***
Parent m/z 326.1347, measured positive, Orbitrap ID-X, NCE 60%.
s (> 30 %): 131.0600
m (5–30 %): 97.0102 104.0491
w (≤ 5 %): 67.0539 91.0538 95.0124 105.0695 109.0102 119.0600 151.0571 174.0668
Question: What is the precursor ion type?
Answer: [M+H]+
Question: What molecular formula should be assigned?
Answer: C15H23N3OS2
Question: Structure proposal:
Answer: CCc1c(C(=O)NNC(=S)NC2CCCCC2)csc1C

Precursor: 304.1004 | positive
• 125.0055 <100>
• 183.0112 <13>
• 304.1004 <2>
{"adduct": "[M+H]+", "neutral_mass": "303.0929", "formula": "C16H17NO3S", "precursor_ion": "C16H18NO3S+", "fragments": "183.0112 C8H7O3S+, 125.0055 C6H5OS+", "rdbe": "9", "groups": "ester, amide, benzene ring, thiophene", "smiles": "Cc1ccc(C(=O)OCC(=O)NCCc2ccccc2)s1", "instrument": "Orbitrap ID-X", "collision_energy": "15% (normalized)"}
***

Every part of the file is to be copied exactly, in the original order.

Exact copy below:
Parent m/z 326.1347, measured positive, Orbitrap ID-X, NCE 60%.
s (> 30 %): 131.0600
m (5–30 %): 97.0102 104.0491
w (≤ 5 %): 67.0539 91.0538 95.0124 105.0695 109.0102 119.0600 151.0571 174.0668
Question: What is the precursor ion type?
Answer: [M+H]+
Question: What molecular formula should be assigned?
Answer: C15H23N3OS2
Question: Structure proposal:
Answer: CCc1c(C(=O)NNC(=S)NC2CCCCC2)csc1C

Precursor: 304.1004 | positive
• 125.0055 <100>
• 183.0112 <13>
• 304.1004 <2>
{"adduct": "[M+H]+", "neutral_mass": "303.0929", "formula": "C16H17NO3S", "precursor_ion": "C16H18NO3S+", "fragments": "183.0112 C8H7O3S+, 125.0055 C6H5OS+", "rdbe": "9", "groups": "ester, amide, benzene ring, thiophene", "smiles": "Cc1ccc(C(=O)OCC(=O)NCCc2ccccc2)s1", "instrument": "Orbitrap ID-X", "collision_energy": "15% (normalized)"}